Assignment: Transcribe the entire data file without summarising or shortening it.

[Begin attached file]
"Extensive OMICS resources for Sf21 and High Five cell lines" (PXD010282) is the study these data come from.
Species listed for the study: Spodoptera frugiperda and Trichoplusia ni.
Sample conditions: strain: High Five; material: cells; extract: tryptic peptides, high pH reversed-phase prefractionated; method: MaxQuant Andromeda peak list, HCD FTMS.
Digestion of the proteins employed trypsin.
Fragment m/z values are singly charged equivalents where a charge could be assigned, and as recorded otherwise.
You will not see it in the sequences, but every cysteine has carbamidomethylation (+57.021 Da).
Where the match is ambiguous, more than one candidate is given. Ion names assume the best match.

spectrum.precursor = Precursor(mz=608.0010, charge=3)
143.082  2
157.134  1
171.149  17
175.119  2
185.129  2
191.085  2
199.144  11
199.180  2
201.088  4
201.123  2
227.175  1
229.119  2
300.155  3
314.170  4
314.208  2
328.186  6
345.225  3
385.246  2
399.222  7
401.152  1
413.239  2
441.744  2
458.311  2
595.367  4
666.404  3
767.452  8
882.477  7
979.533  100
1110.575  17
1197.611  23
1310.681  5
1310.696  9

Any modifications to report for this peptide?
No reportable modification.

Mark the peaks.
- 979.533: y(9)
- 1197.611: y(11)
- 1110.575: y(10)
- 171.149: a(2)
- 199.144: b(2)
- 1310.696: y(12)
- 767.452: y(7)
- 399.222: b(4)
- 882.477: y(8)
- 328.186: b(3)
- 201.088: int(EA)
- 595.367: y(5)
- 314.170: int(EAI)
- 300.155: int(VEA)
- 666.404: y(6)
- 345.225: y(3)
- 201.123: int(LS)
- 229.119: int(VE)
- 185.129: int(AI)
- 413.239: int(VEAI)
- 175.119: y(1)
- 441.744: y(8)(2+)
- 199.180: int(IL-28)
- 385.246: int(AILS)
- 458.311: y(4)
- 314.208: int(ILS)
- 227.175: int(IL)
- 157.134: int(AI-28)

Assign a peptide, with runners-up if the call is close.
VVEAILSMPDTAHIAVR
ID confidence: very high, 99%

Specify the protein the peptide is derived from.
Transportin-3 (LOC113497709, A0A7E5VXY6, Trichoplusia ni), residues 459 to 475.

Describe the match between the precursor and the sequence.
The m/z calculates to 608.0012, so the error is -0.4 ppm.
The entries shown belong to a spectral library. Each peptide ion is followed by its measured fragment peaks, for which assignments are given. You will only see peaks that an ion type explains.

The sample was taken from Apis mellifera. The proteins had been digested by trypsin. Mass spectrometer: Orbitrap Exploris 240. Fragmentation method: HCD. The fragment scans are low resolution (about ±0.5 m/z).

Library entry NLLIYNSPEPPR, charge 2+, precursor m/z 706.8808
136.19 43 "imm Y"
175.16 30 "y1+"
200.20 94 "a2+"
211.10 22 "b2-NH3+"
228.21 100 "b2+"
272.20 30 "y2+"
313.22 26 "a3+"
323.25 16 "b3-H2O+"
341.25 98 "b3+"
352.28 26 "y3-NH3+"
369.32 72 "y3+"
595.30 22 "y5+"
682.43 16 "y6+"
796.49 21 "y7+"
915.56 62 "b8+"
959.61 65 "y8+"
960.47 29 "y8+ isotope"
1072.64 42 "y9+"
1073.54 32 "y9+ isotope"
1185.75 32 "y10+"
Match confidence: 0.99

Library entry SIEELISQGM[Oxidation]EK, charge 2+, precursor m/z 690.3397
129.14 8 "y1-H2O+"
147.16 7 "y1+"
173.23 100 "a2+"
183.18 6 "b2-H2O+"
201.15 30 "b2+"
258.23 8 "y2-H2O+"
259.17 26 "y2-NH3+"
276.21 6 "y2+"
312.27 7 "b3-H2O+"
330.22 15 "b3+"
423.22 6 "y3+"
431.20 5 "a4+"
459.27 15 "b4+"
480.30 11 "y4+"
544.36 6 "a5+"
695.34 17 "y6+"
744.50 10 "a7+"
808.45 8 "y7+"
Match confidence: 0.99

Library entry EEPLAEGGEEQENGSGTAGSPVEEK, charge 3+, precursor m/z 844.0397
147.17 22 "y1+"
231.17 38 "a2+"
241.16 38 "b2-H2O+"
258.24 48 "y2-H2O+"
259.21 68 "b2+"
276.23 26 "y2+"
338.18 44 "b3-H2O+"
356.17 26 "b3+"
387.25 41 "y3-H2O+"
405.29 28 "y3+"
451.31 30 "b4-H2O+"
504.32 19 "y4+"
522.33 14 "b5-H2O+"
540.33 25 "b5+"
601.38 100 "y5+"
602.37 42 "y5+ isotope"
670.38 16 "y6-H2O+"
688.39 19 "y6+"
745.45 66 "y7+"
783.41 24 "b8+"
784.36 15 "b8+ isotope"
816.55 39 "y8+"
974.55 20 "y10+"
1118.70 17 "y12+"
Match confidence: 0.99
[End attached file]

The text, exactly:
"Extensive OMICS resources for Sf21 and High Five cell lines" (PXD010282) is the study these data come from.
Species listed for the study: Spodoptera frugiperda and Trichoplusia ni.
Sample conditions: strain: High Five; material: cells; extract: tryptic peptides, high pH reversed-phase prefractionated; method: MaxQuant Andromeda peak list, HCD FTMS.
Digestion of the proteins employed trypsin.
Fragment m/z values are singly charged equivalents where a charge could be assigned, and as recorded otherwise.
You will not see it in the sequences, but every cysteine has carbamidomethylation (+57.021 Da).
Where the match is ambiguous, more than one candidate is given. Ion names assume the best match.

spectrum.precursor = Precursor(mz=608.0010, charge=3)
143.082  2
157.134  1
171.149  17
175.119  2
185.129  2
191.085  2
199.144  11
199.180  2
201.088  4
201.123  2
227.175  1
229.119  2
300.155  3
314.170  4
314.208  2
328.186  6
345.225  3
385.246  2
399.222  7
401.152  1
413.239  2
441.744  2
458.311  2
595.367  4
666.404  3
767.452  8
882.477  7
979.533  100
1110.575  17
1197.611  23
1310.681  5
1310.696  9

Any modifications to report for this peptide?
No reportable modification.

Mark the peaks.
- 979.533: y(9)
- 1197.611: y(11)
- 1110.575: y(10)
- 171.149: a(2)
- 199.144: b(2)
- 1310.696: y(12)
- 767.452: y(7)
- 399.222: b(4)
- 882.477: y(8)
- 328.186: b(3)
- 201.088: int(EA)
- 595.367: y(5)
- 314.170: int(EAI)
- 300.155: int(VEA)
- 666.404: y(6)
- 345.225: y(3)
- 201.123: int(LS)
- 229.119: int(VE)
- 185.129: int(AI)
- 413.239: int(VEAI)
- 175.119: y(1)
- 441.744: y(8)(2+)
- 199.180: int(IL-28)
- 385.246: int(AILS)
- 458.311: y(4)
- 314.208: int(ILS)
- 227.175: int(IL)
- 157.134: int(AI-28)

Assign a peptide, with runners-up if the call is close.
VVEAILSMPDTAHIAVR
ID confidence: very high, 99%

Specify the protein the peptide is derived from.
Transportin-3 (LOC113497709, A0A7E5VXY6, Trichoplusia ni), residues 459 to 475.

Describe the match between the precursor and the sequence.
The m/z calculates to 608.0012, so the error is -0.4 ppm.
The entries shown belong to a spectral library. Each peptide ion is followed by its measured fragment peaks, for which assignments are given. You will only see peaks that an ion type explains.

The sample was taken from Apis mellifera. The proteins had been digested by trypsin. Mass spectrometer: Orbitrap Exploris 240. Fragmentation method: HCD. The fragment scans are low resolution (about ±0.5 m/z).

Library entry NLLIYNSPEPPR, charge 2+, precursor m/z 706.8808
136.19 43 "imm Y"
175.16 30 "y1+"
200.20 94 "a2+"
211.10 22 "b2-NH3+"
228.21 100 "b2+"
272.20 30 "y2+"
313.22 26 "a3+"
323.25 16 "b3-H2O+"
341.25 98 "b3+"
352.28 26 "y3-NH3+"
369.32 72 "y3+"
595.30 22 "y5+"
682.43 16 "y6+"
796.49 21 "y7+"
915.56 62 "b8+"
959.61 65 "y8+"
960.47 29 "y8+ isotope"
1072.64 42 "y9+"
1073.54 32 "y9+ isotope"
1185.75 32 "y10+"
Match confidence: 0.99

Library entry SIEELISQGM[Oxidation]EK, charge 2+, precursor m/z 690.3397
129.14 8 "y1-H2O+"
147.16 7 "y1+"
173.23 100 "a2+"
183.18 6 "b2-H2O+"
201.15 30 "b2+"
258.23 8 "y2-H2O+"
259.17 26 "y2-NH3+"
276.21 6 "y2+"
312.27 7 "b3-H2O+"
330.22 15 "b3+"
423.22 6 "y3+"
431.20 5 "a4+"
459.27 15 "b4+"
480.30 11 "y4+"
544.36 6 "a5+"
695.34 17 "y6+"
744.50 10 "a7+"
808.45 8 "y7+"
Match confidence: 0.99

Library entry EEPLAEGGEEQENGSGTAGSPVEEK, charge 3+, precursor m/z 844.0397
147.17 22 "y1+"
231.17 38 "a2+"
241.16 38 "b2-H2O+"
258.24 48 "y2-H2O+"
259.21 68 "b2+"
276.23 26 "y2+"
338.18 44 "b3-H2O+"
356.17 26 "b3+"
387.25 41 "y3-H2O+"
405.29 28 "y3+"
451.31 30 "b4-H2O+"
504.32 19 "y4+"
522.33 14 "b5-H2O+"
540.33 25 "b5+"
601.38 100 "y5+"
602.37 42 "y5+ isotope"
670.38 16 "y6-H2O+"
688.39 19 "y6+"
745.45 66 "y7+"
783.41 24 "b8+"
784.36 15 "b8+ isotope"
816.55 39 "y8+"
974.55 20 "y10+"
1118.70 17 "y12+"
Match confidence: 0.99